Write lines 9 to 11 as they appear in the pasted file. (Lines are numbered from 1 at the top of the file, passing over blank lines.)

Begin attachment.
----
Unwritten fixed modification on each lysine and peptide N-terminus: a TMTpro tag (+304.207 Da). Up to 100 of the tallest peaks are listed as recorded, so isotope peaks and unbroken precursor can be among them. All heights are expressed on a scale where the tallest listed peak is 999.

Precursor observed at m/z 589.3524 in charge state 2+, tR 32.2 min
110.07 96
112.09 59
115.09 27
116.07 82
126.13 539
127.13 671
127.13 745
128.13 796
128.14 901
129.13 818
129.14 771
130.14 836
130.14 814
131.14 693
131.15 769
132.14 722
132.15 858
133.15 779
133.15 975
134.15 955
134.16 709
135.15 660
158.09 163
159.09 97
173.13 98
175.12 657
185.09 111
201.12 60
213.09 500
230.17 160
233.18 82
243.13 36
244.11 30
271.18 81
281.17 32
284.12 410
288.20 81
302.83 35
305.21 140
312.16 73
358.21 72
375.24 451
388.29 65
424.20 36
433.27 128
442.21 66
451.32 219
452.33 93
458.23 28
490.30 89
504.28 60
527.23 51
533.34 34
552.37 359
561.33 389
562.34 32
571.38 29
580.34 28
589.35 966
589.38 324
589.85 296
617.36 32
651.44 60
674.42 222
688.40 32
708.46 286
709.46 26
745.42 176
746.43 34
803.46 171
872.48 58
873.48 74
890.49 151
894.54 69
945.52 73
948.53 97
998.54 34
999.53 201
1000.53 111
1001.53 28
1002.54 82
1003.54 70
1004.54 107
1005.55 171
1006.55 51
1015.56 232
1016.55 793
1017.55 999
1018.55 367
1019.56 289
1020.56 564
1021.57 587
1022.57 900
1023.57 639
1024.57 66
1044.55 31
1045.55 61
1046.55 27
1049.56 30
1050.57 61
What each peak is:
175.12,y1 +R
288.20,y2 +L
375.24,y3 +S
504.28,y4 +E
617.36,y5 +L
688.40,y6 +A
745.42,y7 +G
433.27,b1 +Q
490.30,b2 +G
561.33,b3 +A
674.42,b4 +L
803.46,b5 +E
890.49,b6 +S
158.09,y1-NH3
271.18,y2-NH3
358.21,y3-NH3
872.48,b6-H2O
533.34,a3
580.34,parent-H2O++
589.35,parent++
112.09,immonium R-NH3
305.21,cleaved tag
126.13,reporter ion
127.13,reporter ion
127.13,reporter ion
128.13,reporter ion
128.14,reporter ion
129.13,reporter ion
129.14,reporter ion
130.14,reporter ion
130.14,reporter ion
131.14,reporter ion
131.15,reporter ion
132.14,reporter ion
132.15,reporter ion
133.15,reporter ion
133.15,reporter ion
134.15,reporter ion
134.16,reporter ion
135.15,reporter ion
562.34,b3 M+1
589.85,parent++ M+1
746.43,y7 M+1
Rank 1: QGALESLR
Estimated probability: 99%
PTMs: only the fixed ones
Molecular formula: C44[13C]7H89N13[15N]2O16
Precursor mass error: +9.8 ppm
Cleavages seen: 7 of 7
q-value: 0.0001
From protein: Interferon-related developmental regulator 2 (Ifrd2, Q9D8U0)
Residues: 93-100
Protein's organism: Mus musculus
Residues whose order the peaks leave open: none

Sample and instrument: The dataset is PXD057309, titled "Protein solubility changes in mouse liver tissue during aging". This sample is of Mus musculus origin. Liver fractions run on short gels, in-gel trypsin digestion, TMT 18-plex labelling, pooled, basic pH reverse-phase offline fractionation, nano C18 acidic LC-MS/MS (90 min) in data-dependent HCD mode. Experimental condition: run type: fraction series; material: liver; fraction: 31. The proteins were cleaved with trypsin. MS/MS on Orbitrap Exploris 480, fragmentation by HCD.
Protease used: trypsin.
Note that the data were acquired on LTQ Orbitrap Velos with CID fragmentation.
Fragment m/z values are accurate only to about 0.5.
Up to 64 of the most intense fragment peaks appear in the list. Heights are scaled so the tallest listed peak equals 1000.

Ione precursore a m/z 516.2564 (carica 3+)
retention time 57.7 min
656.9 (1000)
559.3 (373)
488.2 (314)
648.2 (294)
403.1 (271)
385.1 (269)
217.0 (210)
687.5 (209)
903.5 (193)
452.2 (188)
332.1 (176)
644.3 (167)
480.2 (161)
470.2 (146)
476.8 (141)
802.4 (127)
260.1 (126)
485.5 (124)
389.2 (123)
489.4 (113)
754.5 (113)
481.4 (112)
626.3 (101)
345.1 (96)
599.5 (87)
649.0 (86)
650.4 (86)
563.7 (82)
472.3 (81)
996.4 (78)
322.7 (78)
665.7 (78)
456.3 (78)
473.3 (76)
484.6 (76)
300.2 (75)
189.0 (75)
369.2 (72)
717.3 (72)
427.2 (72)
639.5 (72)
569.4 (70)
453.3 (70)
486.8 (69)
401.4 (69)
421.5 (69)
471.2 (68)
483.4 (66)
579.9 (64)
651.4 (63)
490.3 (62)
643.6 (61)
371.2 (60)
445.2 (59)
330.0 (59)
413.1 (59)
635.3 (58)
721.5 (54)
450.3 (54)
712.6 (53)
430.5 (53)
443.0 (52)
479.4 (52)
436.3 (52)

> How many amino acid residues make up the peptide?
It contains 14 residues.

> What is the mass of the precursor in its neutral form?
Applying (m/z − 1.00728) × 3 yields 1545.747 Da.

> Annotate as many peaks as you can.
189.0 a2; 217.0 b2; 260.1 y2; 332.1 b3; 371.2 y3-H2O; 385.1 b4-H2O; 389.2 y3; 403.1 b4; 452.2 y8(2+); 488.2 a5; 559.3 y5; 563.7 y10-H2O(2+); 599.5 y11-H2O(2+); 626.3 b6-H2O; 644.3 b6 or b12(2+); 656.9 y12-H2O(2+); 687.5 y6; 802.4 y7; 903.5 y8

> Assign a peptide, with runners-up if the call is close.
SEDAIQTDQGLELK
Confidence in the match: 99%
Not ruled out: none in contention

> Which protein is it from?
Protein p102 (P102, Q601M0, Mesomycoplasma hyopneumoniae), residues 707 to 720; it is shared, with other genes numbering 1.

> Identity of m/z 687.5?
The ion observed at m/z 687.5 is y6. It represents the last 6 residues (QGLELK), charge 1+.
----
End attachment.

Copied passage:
127.13 745
128.13 796
128.14 901